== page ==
When the sex organs of males can exist in females, and the sex organs of females can exist in males, how can you call these organs specifically female or male organs?
And why wouldn't these variations show that sex is a spectrum?
thoroughly shape the reality of people.
not really, but either way, many things have social significance for the lives of people, but that doesn't make them signifiers of being male or female.
it's an importance to have adequate word describing [...] people who produce sperms and those who produce eggs.
You managed just fine without any mention of sex here
It seems we don't need male or female. We can simply say "people who produce sperm" and "people who carry eggs". Why use male and female when we can just use "sperm producers" and "egg carriers"?
There’s two gametes but not everyone produces them, so by that logic sex would be at least a trinary. Not to mention there’s two sexual chromosomes but more than two combinations of those chromosomes.
And people with a certain set of chromosomes don't always develop in the way associated with them
That too, XX male and XY female are a thing that exists (not to mention several other phenotypes with those chromosomes, those are just the most well-known ones)
XY females who have successfully conceived without medical assistance and carried to term, then raised the kid to an adult before discovering they’re XY, no less!
And had daughters who were also XY who also gave birth
I would like to know what you think of this person's arguments: https://twitter.com/cheomitII/status/1213110009061507072
“Sex is binary because there are only two types of gamete/two sex chromosomes/two roles in reproduction/two primary sex organs/... and that’s just biology!”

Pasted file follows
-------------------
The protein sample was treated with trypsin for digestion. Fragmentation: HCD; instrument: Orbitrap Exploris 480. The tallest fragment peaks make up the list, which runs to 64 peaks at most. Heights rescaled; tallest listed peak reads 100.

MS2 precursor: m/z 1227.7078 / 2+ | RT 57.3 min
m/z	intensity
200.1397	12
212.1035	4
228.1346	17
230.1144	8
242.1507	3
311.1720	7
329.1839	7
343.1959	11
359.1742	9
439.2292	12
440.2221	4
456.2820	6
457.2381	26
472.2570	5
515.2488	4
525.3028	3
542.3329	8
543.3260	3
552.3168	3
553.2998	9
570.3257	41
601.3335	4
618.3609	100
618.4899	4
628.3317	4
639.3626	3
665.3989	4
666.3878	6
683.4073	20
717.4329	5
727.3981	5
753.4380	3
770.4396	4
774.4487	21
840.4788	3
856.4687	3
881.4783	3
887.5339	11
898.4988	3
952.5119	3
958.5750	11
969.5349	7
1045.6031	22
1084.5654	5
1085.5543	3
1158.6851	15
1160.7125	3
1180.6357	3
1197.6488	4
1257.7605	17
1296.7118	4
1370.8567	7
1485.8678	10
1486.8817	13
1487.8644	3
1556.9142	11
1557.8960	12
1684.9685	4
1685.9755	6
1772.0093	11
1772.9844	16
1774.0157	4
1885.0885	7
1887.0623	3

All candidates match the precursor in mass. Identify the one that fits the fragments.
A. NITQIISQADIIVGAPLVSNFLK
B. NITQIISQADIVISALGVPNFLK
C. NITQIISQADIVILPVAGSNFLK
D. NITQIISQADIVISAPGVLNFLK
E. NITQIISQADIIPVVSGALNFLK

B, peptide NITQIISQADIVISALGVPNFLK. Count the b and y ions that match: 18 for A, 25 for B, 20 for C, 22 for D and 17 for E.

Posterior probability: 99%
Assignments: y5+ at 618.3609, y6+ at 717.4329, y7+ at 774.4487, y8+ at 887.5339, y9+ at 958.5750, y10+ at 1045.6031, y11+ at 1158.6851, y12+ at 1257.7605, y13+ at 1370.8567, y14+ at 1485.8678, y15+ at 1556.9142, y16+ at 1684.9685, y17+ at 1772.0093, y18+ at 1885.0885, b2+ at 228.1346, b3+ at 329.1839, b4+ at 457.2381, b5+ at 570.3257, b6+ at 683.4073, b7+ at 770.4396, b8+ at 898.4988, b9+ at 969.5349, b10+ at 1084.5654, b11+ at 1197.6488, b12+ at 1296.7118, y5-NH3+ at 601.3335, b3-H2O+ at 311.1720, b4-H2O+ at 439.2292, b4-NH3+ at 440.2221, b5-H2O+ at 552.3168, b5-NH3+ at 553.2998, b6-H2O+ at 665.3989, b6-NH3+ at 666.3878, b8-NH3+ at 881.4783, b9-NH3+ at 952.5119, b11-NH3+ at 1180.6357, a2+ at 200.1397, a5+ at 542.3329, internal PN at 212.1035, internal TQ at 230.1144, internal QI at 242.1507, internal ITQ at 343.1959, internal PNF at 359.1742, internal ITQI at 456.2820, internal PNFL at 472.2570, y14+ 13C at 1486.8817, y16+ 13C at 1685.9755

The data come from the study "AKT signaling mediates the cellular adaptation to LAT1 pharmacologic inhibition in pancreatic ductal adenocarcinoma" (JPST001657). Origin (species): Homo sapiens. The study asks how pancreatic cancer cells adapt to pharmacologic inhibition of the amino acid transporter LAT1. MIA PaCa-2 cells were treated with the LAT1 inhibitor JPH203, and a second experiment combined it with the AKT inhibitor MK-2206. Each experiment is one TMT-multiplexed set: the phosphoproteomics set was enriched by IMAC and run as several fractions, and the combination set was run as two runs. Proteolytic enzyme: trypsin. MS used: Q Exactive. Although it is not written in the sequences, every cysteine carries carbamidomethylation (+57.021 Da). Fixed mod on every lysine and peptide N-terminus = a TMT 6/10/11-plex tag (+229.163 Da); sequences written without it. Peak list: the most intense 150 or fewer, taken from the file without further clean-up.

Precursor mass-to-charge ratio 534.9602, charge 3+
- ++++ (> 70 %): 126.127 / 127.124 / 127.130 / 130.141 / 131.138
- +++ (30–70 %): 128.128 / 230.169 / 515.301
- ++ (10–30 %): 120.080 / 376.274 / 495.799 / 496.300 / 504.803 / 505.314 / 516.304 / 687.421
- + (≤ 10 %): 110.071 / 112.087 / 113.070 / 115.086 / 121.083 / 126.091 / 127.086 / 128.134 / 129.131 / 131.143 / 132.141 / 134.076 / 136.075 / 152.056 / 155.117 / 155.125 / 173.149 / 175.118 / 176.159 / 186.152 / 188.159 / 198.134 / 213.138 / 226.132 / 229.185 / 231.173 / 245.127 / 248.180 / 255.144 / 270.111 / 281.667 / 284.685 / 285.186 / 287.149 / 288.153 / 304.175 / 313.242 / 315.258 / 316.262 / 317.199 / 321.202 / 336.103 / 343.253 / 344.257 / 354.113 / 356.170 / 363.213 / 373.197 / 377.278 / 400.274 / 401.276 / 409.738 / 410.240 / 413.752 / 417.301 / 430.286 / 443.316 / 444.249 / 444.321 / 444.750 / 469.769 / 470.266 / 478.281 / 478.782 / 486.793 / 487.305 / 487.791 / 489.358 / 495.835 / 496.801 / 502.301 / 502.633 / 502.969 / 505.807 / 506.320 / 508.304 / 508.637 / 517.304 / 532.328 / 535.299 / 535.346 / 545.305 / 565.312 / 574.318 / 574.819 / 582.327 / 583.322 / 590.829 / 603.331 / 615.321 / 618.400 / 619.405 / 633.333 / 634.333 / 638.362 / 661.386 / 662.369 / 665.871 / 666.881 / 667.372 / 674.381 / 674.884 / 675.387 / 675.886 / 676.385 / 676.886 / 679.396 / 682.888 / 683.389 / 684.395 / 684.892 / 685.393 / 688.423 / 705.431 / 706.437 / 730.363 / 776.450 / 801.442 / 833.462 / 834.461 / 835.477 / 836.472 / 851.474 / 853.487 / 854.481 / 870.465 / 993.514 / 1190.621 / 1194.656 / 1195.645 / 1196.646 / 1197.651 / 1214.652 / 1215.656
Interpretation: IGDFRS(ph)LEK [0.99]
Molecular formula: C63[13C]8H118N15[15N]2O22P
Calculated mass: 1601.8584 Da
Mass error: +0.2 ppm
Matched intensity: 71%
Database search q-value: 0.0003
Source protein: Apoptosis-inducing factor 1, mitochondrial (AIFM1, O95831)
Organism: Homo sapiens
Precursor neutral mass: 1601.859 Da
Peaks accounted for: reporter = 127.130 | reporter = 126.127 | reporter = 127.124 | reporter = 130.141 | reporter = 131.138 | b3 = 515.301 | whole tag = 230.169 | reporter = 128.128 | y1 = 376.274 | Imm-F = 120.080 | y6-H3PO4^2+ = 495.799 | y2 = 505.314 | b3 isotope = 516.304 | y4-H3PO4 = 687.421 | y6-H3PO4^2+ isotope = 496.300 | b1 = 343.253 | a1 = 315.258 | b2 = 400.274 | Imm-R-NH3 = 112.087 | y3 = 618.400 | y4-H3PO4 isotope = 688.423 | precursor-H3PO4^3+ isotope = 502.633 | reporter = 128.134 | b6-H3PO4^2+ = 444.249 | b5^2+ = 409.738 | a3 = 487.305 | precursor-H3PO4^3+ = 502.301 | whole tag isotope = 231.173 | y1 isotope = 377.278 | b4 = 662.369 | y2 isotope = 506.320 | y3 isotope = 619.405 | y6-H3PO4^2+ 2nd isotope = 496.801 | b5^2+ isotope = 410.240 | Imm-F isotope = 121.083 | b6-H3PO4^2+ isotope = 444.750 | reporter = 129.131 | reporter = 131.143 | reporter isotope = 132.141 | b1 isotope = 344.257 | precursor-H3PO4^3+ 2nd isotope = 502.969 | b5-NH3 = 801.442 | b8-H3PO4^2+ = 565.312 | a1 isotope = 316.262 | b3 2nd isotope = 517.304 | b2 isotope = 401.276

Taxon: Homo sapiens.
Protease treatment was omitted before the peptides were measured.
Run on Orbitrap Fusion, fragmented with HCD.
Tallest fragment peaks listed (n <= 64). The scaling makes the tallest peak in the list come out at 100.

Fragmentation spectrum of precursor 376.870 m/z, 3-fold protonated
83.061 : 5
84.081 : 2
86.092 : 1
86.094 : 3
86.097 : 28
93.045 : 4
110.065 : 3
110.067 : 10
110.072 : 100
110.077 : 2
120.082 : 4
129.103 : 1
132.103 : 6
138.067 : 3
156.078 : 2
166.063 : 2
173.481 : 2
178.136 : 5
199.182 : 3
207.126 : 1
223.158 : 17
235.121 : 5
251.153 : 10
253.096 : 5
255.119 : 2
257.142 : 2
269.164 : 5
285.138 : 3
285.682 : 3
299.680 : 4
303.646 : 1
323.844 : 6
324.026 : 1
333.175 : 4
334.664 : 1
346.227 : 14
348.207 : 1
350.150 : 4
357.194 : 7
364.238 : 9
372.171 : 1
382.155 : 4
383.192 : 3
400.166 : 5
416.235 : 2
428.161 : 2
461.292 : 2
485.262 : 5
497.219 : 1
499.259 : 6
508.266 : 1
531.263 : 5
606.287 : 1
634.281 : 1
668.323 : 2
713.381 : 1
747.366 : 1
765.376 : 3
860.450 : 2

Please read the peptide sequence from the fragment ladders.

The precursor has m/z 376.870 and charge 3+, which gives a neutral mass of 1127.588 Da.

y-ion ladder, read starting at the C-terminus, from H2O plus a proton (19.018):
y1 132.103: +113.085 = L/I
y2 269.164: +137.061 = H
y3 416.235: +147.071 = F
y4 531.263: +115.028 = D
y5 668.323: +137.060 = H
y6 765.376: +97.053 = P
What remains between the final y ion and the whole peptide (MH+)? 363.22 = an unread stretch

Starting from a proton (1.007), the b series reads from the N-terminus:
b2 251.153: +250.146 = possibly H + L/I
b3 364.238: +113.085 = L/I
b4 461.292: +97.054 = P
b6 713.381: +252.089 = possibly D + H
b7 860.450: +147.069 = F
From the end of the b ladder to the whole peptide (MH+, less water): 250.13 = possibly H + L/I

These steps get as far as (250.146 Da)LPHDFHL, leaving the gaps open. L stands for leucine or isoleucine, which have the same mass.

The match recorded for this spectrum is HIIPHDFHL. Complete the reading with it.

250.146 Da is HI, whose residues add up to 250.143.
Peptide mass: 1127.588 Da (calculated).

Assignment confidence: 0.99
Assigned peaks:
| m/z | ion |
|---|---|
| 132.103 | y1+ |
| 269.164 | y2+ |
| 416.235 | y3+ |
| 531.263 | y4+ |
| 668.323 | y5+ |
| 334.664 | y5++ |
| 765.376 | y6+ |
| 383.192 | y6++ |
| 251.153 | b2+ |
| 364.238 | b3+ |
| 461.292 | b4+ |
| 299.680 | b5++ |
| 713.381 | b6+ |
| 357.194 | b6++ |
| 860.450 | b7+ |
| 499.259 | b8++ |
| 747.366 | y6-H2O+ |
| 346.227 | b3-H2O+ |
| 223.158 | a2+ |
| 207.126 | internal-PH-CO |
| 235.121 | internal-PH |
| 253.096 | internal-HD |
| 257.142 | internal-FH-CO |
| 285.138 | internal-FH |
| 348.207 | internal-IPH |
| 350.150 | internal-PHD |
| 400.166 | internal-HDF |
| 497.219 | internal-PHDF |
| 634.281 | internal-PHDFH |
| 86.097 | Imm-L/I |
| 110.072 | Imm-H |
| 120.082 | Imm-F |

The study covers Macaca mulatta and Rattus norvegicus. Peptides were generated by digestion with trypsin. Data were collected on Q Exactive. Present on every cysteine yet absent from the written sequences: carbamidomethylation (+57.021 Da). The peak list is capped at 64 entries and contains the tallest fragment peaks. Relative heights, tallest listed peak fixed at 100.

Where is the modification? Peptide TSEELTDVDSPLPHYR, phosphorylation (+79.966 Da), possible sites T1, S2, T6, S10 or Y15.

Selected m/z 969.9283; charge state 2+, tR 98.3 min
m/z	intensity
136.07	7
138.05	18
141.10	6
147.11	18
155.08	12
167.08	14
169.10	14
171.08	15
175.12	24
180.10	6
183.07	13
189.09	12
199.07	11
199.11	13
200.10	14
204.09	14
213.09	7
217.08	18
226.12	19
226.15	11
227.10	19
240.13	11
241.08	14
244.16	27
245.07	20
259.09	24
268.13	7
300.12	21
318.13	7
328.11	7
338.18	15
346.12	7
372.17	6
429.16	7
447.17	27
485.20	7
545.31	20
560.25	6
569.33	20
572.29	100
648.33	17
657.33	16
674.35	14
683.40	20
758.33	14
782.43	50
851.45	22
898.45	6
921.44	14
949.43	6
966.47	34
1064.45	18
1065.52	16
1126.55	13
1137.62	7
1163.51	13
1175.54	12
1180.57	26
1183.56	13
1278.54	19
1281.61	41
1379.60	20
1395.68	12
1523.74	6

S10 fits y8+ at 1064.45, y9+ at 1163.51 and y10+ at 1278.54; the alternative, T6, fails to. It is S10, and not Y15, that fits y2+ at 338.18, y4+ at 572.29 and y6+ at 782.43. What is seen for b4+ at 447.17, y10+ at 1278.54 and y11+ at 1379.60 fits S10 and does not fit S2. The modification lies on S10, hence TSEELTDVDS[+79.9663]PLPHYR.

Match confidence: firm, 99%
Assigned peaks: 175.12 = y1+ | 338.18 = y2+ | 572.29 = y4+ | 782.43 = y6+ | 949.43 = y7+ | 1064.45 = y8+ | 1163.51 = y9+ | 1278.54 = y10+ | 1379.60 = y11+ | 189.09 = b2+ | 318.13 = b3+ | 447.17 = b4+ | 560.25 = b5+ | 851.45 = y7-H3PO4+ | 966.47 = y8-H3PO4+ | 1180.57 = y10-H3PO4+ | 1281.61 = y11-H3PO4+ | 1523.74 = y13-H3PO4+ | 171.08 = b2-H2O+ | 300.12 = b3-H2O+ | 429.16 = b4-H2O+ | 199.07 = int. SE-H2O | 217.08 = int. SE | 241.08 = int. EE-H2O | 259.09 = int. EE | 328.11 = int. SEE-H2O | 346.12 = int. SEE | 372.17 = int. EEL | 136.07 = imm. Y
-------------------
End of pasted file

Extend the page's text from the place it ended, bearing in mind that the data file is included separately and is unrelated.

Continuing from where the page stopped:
OK, cool. So then ABO blood group is binary because there are only two antigens.
The “O” is for “only”, right?
The mistake in all these examples is trying to apply a system from one level to a higher, more complex level.
For blood type, it’s confusing a molecular binary with a cellular phenotype. For the others, it’s trying to apply a molecular or cellular binary to a whole organism.
1) Doesn’t matter how many species it exists in - the relevant feature (exactly two fundamental determinants) is perfectly analogous.
2) ABO blood type is very well defined, and relies only on those two antigens. Yes, overall human blood type is more complex - but ABO isn’t.
3) the analogy directly answers this. You’re making a category error in trying to apply a low level binary to a higher level, more complex system.
4) again, this is the problem - trying to apply a micro system (gametes or whatever) to a macro one (whole organism)
You’re still arguing a cell-level binary translates into an organism-level one - exactly like arguing that a pair of antigens means that organisms can be binarily categorised based on them.
not everyone fits one and only one of those categories, so sex isn’t binary.
They took the ABO blood system, and showed we can not take gametes, and categorize the whole organism based on gametes, just as we can not with blood.